On February 16, 2016, the New York City Commission on Human Rights (the “Commission”) issued proposed rules to establish definitions and clarify certain requirements under the Fair Chance Act (“FCA”). The FCA, often referred to as the “ban the box” legislation, went into effect on October 27, 2015 and places significant new restrictions on an employer’s ability to request or use criminal history in hiring and other personnel decisions. The proposed rules largely mirror the FCA’s Legal Enforcement Guidelines that we summarized in our last issue of the Employment Law Update, but place additional burdens on employers. Key aspects of these additional restrictions regarding an employer’s use of job applications and the circumstances in which a conditional job offer may be revoked are discussed below.

Restrictions Concerning Job Applications

The proposed rules seek to limit an employer’s use of job applications in three important ways:

  • First, under the proposed rules an employer may not use an employment application that contains language asking applicants to authorize a criminal background check. Such a request may be made only after a conditional offer of employment is extended.
  • Second, the proposed rules appear to provide that, in the pre-offer stage, an employer may not even state that a background check is required for a position.
  • Third, the proposed rules further prohibit, in the pre-offer stage, the use of multistate job applications or other forms that ask applicants or employees to consent to criminal background checks or provide information concerning their criminal history, even if the application includes a disclaimer or instruction to New York City applicants and employees to disregard these request or questions.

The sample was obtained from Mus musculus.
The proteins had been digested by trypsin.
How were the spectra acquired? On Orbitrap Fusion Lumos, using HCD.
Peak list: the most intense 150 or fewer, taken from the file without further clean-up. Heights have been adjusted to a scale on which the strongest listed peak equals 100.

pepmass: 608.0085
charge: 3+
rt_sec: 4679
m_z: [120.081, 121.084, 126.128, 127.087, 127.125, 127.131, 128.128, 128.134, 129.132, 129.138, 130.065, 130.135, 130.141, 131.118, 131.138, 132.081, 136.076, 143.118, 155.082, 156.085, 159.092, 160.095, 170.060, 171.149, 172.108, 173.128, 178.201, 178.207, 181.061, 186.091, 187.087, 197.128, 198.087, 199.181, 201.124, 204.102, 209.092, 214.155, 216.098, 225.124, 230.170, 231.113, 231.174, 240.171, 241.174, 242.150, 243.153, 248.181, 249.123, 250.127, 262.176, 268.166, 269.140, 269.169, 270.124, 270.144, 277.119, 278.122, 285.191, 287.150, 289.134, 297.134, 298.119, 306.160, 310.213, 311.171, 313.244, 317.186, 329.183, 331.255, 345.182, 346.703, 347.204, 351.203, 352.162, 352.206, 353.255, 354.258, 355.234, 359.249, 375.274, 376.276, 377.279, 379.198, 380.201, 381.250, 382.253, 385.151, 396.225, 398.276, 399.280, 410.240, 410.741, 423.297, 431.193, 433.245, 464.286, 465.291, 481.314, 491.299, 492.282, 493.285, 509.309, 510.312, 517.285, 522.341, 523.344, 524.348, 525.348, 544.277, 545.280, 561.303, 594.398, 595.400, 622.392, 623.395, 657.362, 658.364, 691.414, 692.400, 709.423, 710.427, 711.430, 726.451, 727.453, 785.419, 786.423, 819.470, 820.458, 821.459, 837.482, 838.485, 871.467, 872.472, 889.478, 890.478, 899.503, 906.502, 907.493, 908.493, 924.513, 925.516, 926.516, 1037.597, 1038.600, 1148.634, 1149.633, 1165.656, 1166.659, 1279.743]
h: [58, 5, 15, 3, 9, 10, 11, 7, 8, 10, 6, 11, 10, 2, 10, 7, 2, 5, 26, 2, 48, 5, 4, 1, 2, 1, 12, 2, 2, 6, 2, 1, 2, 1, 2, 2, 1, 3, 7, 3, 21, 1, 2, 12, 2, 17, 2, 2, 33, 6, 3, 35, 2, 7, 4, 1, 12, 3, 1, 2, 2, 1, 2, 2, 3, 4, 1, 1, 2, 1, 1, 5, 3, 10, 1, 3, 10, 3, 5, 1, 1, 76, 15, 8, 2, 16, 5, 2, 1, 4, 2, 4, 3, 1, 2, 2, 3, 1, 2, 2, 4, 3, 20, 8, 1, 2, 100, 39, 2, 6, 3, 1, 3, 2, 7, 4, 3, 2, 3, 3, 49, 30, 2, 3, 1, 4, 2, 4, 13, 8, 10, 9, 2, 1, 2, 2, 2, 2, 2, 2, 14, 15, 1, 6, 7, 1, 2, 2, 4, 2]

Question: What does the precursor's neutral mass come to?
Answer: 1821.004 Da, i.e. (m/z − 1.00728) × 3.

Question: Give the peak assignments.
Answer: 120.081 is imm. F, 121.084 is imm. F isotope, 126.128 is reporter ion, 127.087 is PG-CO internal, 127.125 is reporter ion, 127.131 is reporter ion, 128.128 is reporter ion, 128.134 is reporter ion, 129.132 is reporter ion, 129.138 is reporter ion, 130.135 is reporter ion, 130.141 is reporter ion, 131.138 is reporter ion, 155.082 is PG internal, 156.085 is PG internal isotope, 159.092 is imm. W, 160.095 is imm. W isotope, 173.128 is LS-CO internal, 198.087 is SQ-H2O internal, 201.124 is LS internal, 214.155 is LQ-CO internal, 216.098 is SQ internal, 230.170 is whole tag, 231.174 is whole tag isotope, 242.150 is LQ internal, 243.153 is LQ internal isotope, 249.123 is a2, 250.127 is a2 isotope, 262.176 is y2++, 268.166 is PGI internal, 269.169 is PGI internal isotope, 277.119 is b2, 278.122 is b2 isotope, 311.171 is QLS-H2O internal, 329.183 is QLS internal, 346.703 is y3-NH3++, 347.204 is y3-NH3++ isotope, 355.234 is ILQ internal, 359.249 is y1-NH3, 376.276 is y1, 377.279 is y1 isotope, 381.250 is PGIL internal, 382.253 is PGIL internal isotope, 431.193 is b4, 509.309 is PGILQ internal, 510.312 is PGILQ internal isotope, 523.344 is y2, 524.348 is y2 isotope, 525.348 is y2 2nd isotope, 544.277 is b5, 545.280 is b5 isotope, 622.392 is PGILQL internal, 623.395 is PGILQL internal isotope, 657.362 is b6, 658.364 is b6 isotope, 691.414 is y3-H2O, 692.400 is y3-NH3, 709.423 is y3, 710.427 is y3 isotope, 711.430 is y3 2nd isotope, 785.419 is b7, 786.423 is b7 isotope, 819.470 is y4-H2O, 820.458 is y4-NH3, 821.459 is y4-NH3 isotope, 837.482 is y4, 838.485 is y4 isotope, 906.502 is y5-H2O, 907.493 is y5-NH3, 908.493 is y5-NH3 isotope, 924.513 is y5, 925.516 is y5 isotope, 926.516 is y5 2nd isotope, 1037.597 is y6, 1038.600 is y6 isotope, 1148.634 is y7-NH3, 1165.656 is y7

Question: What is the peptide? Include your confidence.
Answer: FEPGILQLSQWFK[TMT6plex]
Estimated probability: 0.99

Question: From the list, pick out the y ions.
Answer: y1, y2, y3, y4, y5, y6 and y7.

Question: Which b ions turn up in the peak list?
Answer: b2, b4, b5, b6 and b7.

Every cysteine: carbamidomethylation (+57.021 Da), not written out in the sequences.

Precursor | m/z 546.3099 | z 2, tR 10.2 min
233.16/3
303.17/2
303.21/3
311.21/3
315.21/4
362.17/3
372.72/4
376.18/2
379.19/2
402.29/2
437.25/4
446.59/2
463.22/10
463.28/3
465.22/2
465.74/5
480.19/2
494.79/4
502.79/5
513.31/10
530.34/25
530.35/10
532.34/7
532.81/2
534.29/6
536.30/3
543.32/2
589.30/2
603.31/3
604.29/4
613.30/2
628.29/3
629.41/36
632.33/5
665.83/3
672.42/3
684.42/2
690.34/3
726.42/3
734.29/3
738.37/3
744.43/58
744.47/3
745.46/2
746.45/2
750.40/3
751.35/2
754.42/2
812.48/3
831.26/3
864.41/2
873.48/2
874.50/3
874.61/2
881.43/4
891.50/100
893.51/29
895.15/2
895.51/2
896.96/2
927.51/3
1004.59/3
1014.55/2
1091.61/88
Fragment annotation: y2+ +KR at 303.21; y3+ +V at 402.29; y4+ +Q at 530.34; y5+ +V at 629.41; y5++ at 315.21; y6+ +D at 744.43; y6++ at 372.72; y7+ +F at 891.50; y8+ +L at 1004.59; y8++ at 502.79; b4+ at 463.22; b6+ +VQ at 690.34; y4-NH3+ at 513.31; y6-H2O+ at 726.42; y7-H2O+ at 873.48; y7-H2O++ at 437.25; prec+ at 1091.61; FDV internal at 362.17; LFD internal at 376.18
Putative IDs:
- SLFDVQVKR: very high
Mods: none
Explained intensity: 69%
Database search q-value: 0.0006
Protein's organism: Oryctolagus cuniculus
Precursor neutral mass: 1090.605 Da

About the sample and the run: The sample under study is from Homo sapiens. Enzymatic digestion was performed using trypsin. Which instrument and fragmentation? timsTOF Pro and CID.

Importantly, engaging in any of the above-referenced conduct constitutes a per se violation of the FCA regardless of whether the employer takes an adverse employment action or actual injury occurs as a result.

Fair Chance Process Applied to Pending Arrests

The FCA explicitly requires that prior to revoking a conditional offer based on an “applicant’s arrest or conviction record” an employer must conduct an Article 23-A analysis – the analysis mandated under New York State law for employers considering criminal history – provide the applicant with a copy of such analysis and the results of any criminal background checks, and offer the applicant a reasonable amount of time in which to respond to the employer’s findings. The proposed rules make clear that an employer must engage in these procedures – known as the “Fair Chance Process” – prior to revoking a conditional offer based not only on an applicant's or employee’s criminal history but also on a pending criminal action. Because the language of Article 23-A relates only to past “convictions,” the Commission’s application of the requirement to engage in the Fair Chance Process to pending criminal cases is a significant extension of the law’s requirements.

An Applicant’s Failure to Provide Accurate Information

The proposed rules also address situations where an applicant fails to provide accurate information about his or her conviction history or a pending criminal case. According to the proposed rules, an employer may revoke a conditional offer or take any other adverse employment action based on such conduct; however, the language of the rules appears to require a showing that the employee’s information or omission was purposefully deceptive: “If a background check reveals that an applicant or employee has intentionally failed to answer a legitimate question about their conviction history or a pending criminal case, the employer may revoke the conditional offer . . .” The burden of showing that the applicant or employee intentionally withheld information or gave inaccurate information – a burden we expect will be placed upon the employer – may be difficult to sustain.

With the comment period now closed and the March 21, 2016 public hearing past, employers should be on the lookout for the Commission’s promulgation of final rules.